Cattle Tanks Prevent Extinction of the Dusky Gopher Frog
By Linda LaClaire
The dusky gopher frog is a native to the longleaf pine forests of the southeastern United States. This federally endangered animal depends on temporary shallow ponds embedded in this landscape for breeding. Unfortunately, the open longleaf pine habitat where rainwater collects to create the ideal setting for breeding has dwindled as a result of development and fire suppression. For years, the survival of the frog has primarily depended on a single breeding pond – Glen's Pond – located within the DeSoto National Forest in southern Mississippi. This site has been monitored continuously since it was discovered in 1988. Since then, severe drought events and a disease outbreak in 2003 resulted in several back-to-back years where there was little to no breeding success. With few frog tadpoles surviving to adulthood, the species was in jeopardy.
Since 2002, the U.S. Fish and Wildlife Service's Mississippi Field Office has supported a project to help bolster this dusky gopher frog breeding population. Staff collect a portion of the available egg masses at each breeding event to be hatched and reared to metamorphosis in the safety of a controlled captive setting. As a result, between 2002 and 2009, more than 2,000 metamorphic frogs raised in captivity were released at Glen's Pond. This intervention has resulted in recruitment to the population during years when natural development of tadpoles into frogs did not occur at the pond.
Since normal natural mortality of dusky gopher frog eggs and tadpoles is approximately 95 percent, collection of a comparatively small number of eggs does not represent a threat to the Glen's Pond population. The eggs are then transported to a laboratory provided by the U.S. Forest Service's Southern Research Station Institute of Forest Genetics where they will hatch. Once the tadpoles completely absorbed their yolk sacks and begin foraging on their own, they are then transferred to large, 350-gallon outdoor cattle tanks where they will develop into metamorphic frogs. Cattle tank set-up includes filling the tanks with well water, adding the desired amount of leaf litter used as substrate, and inoculating them with plankton as a food source for the dusky gopher frog tadpoles. An untreated pine board is added at an inclined position at the surface to give metamorphic frogs a place to rest out of the water. The end result is a perfect artificial pond.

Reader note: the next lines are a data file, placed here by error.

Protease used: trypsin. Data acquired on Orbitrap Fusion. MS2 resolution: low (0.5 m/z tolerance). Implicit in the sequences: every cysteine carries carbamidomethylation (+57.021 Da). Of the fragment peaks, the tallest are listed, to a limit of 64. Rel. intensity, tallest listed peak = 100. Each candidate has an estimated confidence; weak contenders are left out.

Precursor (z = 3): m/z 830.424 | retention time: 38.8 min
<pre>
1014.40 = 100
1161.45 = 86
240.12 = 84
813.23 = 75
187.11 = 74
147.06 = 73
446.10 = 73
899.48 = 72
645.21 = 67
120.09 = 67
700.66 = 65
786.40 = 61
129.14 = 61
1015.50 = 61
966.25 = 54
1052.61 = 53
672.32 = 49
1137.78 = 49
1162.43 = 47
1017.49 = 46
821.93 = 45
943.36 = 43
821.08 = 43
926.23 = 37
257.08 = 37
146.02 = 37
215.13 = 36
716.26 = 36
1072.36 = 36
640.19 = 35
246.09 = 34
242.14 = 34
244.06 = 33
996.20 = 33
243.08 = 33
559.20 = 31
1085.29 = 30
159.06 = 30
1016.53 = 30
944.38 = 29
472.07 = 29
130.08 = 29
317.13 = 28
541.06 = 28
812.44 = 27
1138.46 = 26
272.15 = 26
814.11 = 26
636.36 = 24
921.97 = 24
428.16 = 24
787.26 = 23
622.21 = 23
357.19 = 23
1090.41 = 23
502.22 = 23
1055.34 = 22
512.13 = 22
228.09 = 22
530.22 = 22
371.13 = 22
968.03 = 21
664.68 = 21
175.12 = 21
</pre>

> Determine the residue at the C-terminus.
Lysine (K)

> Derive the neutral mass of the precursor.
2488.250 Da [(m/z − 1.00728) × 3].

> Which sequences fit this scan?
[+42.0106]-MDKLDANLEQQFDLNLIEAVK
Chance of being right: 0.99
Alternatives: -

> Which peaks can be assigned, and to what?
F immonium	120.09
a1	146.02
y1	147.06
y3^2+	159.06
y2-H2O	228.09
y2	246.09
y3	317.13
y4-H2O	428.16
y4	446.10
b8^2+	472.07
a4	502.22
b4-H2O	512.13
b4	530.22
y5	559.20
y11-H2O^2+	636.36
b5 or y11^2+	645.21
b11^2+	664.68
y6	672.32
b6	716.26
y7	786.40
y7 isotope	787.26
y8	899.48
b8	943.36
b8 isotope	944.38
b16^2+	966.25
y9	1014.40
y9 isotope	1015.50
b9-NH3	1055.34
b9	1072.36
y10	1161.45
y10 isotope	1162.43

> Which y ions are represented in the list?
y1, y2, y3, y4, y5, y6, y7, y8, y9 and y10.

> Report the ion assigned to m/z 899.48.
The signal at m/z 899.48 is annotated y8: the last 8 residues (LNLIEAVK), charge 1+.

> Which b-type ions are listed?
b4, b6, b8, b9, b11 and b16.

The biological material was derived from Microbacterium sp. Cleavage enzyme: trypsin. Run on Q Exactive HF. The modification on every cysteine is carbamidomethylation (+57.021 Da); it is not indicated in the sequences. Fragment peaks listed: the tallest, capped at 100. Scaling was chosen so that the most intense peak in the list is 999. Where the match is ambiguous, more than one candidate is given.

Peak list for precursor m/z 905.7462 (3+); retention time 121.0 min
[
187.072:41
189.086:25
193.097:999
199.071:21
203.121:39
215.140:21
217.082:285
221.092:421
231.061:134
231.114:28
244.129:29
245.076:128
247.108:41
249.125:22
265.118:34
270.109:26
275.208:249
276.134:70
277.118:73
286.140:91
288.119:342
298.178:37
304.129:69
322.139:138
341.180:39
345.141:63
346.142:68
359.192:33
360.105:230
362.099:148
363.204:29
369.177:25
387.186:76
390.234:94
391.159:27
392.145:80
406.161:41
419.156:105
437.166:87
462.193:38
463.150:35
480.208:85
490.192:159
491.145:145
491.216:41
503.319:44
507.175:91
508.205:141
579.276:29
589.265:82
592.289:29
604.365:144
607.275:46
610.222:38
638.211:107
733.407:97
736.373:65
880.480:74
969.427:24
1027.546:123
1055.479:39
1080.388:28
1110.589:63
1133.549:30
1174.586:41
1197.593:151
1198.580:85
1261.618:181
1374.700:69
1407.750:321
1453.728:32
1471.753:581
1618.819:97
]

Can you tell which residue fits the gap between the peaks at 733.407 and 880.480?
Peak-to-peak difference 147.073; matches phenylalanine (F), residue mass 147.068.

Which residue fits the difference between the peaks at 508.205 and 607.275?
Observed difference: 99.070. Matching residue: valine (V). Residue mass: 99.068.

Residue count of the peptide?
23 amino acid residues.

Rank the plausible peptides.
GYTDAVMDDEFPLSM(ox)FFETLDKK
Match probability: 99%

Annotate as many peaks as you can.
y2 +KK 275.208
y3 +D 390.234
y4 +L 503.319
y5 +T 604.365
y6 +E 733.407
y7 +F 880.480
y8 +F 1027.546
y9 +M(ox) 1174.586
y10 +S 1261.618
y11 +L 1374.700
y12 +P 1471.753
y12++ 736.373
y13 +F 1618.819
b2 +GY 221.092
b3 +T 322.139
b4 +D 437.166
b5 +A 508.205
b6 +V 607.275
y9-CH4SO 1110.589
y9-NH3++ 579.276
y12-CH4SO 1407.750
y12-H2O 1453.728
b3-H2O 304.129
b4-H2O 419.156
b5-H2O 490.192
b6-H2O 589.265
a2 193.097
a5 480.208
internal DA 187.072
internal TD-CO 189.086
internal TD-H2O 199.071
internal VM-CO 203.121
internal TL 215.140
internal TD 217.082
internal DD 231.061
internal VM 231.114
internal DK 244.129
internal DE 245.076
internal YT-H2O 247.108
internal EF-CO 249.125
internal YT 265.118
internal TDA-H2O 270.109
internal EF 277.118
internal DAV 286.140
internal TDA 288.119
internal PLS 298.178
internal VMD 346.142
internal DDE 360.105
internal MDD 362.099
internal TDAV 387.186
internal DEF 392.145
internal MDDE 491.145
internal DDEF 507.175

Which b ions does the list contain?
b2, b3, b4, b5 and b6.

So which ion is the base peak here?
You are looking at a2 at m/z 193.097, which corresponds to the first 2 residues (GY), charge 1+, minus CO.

Tadpole metamorphosis is triggered by warming temperatures. Tadpoles are monitored for emergence of forelimbs and absorption of their tails. After approximately three to four months, depending on temperature, the transformation of the tadpoles into frogs is complete, and the animals are then released back at the breeding site.
Prior to their release, the frogs are marked with fluorescent dye for identification and monitoring. The predominance of adult frogs with dye marks that have entered Glen's Pond to breed indicates that raising frogs in tanks is a successful technique for head-starting dusky gopher frogs. Population analyses demonstrates that using the cattle tanks for supplemental recruitment has helped lift the dusky gopher frog back from the brink extinction by stabilizing the population. Due to the effects of drought and disease, natural metamorphic recruitment alone would not have been sufficient to maintain the Glen's Pond population in the absence of this supplemental recruitment.
Cattle tanks are now also used to raise metamorphic frogs for introduction to restored sites as partners attempt to establish new dusky gopher frog recovery populations. The same technique as described above is being used by the Mississippi Department of Wildlife, Fisheries, and Parks and cooperators to provide frogs for release at these sites. Due to the extensive habitat restoration efforts of the U.S. Forest Service, there are ongoing projects to establish new populations at rehabilitated ponds in other areas of the DeSoto National Forest. Additionally, metamorphic frogs are released on sites owned by cooperating private landowners and on the Mississippi Sandhill Crane National Wildlife Refuge. As the dusky gopher frog moves toward recovery, partners will continue to rely on cattle tanks to protect against catastrophic loss and to provide frogs for establishment of new populations.
Linda LaClaire, a wildlife biologist in the Service's Mississippi Ecological Services Field Office, can be reached at firstname.lastname@example.org or 601-321-1126.
Wildlife and Habitat Conservation
- Conservation Planning